HL Deb 02 March 1972 vol 328 cc1194-8

3.50 p.m.


My Lords, I beg to move that this Bill be now read a second time. The Bill has three main provisions: it increases the statutory limits on the borrowing powers of the Electricity Council and Boards in England and Wales and of the Scottish Electricity Boards; it authorises contributions to accelerated expenditure by the industry designed to promote employment; and it removes certain impediments to the transfer of property between Boards. The immediate effect of Clause 1 is to raise the limit on outstanding borrowings from the present figure of £4,400 million to £5,200 million for the Electricity Council and Boards and from £800 million to £950 million for the Scottish Boards. The clause makes provision for the borrowing limits to be raised further—by orders made by the Secretary of State—up to a maximum of £6,500 million for the Electricity Council and Boards and £1,200 million for the Scottish Boards. The interim limits are expected to meet the borrowing requirements of the industry up to about the middle of 1974 and the final limits up to March, 1978.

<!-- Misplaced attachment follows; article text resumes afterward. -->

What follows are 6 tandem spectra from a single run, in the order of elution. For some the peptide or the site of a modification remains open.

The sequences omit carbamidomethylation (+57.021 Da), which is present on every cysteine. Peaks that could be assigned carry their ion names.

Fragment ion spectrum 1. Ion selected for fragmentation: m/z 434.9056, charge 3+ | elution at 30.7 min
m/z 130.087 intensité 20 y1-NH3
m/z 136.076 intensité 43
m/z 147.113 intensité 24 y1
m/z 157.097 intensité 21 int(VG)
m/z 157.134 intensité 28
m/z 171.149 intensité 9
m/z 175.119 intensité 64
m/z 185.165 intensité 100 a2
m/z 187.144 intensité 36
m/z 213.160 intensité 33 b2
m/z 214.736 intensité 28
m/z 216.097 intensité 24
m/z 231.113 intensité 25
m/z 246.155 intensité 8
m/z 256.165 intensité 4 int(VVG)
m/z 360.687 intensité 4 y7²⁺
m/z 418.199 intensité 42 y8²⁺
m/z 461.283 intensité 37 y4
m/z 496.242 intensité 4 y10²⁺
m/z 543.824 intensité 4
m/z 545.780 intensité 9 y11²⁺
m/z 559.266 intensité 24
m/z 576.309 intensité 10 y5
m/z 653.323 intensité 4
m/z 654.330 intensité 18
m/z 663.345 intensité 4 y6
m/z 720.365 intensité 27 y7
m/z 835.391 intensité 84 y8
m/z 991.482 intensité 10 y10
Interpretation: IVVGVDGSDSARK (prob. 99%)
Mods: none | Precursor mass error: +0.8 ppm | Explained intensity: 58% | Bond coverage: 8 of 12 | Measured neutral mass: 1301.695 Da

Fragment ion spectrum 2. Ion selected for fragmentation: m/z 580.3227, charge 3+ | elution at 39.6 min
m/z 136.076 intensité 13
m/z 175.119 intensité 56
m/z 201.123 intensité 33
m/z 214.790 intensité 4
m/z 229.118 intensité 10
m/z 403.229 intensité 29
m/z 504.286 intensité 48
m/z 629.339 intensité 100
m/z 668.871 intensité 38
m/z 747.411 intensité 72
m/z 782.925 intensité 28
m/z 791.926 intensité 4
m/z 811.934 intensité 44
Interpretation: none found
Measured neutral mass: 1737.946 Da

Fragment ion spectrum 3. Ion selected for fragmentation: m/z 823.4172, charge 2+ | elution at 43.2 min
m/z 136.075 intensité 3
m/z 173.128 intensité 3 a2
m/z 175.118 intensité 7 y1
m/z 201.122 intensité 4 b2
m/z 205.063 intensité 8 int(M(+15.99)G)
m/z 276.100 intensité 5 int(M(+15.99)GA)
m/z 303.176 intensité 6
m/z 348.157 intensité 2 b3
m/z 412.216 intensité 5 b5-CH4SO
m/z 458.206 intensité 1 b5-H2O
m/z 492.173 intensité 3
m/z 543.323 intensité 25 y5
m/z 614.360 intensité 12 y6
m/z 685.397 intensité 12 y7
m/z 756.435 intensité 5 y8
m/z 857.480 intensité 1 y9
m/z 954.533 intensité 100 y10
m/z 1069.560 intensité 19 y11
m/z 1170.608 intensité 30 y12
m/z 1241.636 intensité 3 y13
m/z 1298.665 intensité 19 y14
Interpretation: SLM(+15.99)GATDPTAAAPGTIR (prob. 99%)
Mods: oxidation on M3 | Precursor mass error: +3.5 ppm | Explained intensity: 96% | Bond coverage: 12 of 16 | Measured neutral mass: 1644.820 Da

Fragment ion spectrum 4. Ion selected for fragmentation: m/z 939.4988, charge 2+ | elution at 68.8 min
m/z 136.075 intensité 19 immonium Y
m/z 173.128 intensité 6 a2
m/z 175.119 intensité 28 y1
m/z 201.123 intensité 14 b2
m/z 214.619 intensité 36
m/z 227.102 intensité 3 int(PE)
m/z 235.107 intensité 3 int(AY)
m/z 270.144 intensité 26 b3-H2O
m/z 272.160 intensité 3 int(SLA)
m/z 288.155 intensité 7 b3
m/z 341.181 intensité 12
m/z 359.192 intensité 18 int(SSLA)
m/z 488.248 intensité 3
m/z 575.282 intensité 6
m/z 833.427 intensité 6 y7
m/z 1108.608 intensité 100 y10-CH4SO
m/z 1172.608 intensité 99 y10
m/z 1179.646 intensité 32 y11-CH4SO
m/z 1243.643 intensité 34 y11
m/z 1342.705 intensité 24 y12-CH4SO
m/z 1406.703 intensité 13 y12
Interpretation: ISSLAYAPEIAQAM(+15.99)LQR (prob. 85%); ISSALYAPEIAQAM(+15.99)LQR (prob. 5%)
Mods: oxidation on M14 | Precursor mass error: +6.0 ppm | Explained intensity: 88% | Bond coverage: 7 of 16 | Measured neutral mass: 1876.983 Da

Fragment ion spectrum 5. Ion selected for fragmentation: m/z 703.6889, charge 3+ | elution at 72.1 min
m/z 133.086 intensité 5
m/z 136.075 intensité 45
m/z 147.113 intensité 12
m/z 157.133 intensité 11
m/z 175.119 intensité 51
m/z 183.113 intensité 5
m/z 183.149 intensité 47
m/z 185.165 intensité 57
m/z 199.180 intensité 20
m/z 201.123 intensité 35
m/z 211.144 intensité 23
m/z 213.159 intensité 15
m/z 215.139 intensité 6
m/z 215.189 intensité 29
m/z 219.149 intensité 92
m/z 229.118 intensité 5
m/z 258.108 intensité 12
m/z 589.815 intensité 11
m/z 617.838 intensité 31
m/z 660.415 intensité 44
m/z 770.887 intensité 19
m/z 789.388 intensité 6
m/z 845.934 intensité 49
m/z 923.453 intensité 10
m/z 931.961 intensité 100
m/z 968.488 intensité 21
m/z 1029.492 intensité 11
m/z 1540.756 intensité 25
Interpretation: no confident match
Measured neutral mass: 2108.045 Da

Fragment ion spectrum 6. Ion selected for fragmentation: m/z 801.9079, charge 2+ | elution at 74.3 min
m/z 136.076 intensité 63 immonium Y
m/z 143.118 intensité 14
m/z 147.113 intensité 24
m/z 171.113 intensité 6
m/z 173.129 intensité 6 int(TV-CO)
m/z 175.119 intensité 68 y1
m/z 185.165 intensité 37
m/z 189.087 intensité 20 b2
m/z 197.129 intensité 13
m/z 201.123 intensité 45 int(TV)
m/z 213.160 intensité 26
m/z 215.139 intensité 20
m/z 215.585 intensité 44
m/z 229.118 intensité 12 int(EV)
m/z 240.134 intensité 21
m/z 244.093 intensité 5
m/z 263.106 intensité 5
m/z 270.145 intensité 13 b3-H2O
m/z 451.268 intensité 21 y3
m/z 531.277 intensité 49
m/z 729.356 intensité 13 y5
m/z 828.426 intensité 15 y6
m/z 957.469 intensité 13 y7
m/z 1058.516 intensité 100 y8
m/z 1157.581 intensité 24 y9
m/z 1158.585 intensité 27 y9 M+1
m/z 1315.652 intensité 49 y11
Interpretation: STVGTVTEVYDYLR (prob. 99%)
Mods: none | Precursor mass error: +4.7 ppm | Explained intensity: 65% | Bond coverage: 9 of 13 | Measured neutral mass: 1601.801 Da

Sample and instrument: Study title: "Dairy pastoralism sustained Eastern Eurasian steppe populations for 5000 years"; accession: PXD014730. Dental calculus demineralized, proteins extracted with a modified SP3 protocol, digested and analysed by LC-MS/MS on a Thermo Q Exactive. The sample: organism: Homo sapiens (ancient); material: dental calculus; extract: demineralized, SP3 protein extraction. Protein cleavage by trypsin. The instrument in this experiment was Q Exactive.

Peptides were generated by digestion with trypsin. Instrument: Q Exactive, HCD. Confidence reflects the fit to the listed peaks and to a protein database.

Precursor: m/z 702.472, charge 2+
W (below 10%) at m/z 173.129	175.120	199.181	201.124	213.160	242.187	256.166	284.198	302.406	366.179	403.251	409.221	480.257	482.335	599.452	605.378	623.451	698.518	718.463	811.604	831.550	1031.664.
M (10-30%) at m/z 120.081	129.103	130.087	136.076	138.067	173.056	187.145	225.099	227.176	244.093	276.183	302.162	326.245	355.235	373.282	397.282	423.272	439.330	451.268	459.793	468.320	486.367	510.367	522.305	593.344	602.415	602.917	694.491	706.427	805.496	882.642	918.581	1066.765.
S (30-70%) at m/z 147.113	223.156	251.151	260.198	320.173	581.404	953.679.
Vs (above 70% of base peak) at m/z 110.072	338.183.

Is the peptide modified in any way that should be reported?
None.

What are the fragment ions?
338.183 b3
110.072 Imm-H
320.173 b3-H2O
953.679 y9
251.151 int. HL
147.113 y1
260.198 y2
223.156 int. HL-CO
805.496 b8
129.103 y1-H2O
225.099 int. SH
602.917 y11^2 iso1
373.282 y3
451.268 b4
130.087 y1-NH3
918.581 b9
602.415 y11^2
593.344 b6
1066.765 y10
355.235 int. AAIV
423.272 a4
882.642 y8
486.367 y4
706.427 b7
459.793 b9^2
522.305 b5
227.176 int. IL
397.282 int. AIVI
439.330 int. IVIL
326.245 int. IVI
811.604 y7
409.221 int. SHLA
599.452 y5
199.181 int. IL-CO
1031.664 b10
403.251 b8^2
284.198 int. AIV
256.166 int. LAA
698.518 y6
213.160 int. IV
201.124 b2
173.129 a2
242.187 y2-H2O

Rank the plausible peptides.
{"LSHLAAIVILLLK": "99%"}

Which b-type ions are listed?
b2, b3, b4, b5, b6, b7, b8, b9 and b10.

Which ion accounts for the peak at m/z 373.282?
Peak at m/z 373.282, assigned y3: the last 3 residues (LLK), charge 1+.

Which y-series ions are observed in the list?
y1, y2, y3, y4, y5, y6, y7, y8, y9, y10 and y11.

In the past two years the industry's borrowing has risen because increases in electricity prices have not kept pace with the increases in the industry's costs. The increases in electricity prices made by the Boards in the early months of last year were the first general increases since 1967, and were smaller than would have been justified by costs. Since July, 1971, further changes to match prices more equitably to costs have been restrained by the Boards' compliance with the C.B.I, initiative. Price increases are being made by most of the Area Boards at present, and these comply strictly with the C.B.I, guidelines; that is, they do not exceed 5 per cent. and follow after an interval of at least 12 months since the last increases. The Government recognise the strain that this is imposing on the industry's finances, and the question whether any assistance may be needed to restore the industry to a commercial footing is being considered with them. The need to check inflation was overriding, however, and the Government are most grateful for the industry's co-operation in this task.